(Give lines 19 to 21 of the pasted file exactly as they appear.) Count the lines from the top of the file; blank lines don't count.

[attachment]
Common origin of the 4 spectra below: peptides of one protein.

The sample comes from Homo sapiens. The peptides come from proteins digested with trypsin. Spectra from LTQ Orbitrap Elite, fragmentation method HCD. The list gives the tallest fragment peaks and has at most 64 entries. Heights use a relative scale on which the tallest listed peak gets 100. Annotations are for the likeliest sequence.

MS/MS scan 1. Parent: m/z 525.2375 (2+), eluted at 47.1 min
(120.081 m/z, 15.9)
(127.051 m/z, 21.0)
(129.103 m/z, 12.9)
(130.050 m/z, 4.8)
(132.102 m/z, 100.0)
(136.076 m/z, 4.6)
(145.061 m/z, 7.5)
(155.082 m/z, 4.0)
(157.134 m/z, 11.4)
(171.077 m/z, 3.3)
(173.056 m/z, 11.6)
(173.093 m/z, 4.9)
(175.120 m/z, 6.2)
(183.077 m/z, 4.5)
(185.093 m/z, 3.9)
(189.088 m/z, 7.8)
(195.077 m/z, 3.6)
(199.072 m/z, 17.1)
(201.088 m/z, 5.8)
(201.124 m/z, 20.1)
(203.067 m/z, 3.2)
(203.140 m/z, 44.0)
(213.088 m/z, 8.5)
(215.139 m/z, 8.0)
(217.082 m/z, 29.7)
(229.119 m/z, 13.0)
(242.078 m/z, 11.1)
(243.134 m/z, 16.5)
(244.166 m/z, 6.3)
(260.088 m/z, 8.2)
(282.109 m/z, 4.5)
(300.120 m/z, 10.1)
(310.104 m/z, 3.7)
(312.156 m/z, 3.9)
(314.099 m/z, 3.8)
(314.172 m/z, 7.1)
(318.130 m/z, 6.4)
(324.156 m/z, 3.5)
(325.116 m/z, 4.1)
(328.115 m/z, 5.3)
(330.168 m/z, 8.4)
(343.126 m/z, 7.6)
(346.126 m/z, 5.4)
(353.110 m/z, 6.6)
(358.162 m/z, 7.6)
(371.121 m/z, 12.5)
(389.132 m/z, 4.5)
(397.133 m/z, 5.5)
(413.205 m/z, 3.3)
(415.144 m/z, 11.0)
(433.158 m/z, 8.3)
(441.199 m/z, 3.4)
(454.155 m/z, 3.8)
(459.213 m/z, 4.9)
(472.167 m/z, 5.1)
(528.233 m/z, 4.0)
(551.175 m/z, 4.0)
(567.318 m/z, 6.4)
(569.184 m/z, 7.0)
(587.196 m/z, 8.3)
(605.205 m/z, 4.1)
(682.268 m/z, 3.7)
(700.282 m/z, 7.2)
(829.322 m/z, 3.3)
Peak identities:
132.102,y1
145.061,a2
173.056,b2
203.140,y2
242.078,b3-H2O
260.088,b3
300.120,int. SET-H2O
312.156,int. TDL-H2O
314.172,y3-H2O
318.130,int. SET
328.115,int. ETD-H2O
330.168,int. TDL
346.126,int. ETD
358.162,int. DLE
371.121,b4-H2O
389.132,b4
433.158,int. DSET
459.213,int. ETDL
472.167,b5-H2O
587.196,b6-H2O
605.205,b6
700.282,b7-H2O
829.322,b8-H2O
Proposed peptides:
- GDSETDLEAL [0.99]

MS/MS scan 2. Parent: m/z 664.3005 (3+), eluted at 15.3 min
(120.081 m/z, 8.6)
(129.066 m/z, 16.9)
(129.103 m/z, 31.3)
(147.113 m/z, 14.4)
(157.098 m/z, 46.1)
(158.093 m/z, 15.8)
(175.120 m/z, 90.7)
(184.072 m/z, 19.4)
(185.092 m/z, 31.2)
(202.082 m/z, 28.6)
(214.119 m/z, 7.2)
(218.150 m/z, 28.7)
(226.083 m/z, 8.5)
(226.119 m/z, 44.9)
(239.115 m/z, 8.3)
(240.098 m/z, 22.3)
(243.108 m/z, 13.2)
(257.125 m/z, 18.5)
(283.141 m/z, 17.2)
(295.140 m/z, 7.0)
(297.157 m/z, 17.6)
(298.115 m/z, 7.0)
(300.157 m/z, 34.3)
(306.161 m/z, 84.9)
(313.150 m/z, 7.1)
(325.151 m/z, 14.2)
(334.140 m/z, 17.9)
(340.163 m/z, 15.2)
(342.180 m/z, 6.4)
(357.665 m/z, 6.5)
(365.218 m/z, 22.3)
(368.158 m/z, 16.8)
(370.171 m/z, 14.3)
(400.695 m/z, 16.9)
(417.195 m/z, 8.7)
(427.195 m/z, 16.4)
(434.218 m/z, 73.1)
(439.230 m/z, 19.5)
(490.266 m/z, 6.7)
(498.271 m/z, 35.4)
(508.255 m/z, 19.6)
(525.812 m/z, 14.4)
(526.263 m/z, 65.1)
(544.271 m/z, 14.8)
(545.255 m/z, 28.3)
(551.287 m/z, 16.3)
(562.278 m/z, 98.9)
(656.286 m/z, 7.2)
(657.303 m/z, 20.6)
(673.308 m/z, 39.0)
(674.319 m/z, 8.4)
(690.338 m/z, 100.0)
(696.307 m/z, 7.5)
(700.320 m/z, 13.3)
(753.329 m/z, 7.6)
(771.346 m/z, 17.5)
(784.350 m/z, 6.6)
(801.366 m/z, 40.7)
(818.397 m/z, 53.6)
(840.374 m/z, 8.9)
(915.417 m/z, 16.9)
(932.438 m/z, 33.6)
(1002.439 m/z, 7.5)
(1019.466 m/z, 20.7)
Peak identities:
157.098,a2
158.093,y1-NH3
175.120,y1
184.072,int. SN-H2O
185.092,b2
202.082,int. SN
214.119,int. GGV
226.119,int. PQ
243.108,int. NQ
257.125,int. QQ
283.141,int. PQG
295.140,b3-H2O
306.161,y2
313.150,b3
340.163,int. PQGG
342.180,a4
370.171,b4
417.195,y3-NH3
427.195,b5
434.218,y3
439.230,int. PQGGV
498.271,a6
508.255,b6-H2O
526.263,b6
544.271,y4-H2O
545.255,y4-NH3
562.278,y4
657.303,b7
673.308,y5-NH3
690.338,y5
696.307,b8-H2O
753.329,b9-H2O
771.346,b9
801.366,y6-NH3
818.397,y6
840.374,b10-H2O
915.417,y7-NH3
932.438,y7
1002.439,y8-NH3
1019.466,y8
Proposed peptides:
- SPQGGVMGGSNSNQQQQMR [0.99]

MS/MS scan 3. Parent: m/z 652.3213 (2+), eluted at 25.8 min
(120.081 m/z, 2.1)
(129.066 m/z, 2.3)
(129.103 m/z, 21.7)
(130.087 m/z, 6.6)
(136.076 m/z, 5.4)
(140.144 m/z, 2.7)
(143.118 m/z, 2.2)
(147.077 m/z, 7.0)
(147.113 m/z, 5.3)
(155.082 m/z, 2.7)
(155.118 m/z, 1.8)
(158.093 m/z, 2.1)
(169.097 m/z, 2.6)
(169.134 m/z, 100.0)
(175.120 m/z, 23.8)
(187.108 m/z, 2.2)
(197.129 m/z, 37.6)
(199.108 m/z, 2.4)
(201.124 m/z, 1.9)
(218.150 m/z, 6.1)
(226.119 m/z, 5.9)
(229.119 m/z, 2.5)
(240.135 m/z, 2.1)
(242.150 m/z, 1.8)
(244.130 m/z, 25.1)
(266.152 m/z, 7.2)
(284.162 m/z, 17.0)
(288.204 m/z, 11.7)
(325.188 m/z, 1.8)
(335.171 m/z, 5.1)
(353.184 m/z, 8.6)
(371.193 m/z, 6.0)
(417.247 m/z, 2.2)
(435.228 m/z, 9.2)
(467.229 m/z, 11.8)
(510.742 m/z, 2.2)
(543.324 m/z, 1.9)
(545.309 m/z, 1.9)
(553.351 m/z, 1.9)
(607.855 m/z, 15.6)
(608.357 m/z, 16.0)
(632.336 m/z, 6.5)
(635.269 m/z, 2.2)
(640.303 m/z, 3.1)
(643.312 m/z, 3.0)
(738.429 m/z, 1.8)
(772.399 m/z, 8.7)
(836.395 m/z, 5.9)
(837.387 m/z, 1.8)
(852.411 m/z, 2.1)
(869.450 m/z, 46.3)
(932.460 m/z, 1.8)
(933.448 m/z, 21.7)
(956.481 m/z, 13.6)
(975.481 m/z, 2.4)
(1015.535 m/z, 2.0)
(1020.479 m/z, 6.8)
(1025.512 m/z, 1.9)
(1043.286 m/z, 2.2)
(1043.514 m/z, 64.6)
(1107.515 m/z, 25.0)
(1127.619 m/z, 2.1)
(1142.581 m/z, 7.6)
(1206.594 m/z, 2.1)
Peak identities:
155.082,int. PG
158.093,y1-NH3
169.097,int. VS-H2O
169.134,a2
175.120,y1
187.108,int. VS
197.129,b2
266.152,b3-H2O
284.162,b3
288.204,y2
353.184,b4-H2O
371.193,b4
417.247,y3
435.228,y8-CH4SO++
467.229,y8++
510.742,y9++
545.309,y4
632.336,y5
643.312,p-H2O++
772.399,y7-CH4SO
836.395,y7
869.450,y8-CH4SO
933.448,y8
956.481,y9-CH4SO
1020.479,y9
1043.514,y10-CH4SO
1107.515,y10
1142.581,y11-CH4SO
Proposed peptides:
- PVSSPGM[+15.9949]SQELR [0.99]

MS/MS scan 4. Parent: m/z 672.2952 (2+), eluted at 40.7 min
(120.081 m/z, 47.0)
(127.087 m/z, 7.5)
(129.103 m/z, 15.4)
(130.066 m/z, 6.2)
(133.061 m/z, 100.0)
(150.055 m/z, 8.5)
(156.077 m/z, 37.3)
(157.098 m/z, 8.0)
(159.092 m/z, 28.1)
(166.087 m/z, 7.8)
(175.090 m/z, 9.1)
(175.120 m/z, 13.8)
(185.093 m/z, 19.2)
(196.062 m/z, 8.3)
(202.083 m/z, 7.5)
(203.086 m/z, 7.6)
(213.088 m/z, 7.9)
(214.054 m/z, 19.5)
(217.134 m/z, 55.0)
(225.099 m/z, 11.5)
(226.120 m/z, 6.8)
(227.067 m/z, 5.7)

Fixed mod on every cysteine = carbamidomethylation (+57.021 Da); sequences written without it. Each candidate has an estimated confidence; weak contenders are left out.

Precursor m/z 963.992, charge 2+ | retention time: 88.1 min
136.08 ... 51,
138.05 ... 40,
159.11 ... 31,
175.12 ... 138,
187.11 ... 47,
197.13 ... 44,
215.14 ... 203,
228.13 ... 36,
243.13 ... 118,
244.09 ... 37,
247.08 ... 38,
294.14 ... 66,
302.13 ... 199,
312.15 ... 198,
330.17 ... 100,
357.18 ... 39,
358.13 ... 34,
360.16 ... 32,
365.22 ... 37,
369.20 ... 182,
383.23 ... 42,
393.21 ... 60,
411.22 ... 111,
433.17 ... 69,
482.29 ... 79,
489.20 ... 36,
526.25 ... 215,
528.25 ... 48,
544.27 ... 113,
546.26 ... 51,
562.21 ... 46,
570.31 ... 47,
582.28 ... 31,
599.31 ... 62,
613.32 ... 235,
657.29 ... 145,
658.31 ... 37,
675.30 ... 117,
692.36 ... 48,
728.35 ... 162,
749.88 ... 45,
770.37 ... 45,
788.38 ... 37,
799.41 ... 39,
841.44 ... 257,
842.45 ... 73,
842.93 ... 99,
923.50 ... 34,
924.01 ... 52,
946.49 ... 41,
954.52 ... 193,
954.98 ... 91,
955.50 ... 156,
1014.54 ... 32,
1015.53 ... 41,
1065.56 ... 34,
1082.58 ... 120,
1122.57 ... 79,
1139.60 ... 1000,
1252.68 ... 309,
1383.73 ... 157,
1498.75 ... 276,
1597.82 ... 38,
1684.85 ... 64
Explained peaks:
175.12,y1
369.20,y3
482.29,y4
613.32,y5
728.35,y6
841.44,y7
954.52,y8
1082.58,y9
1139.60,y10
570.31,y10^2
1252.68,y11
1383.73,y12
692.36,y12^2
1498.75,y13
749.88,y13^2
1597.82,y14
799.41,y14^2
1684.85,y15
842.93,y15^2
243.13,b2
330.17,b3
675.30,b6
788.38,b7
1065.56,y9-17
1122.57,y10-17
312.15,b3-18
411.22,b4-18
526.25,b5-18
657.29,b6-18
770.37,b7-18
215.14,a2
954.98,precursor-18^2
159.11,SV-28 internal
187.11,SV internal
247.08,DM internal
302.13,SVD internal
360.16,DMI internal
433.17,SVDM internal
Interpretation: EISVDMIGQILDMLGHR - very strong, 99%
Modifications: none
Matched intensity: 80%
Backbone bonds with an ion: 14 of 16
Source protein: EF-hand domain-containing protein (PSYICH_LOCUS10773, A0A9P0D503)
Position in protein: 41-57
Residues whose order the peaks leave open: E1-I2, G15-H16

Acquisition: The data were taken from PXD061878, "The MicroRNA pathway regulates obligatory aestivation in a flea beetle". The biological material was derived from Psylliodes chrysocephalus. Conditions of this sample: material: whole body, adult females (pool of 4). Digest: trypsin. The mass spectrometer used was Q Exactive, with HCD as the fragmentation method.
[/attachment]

(189.088 m/z, 7.8)
(195.077 m/z, 3.6)
(199.072 m/z, 17.1)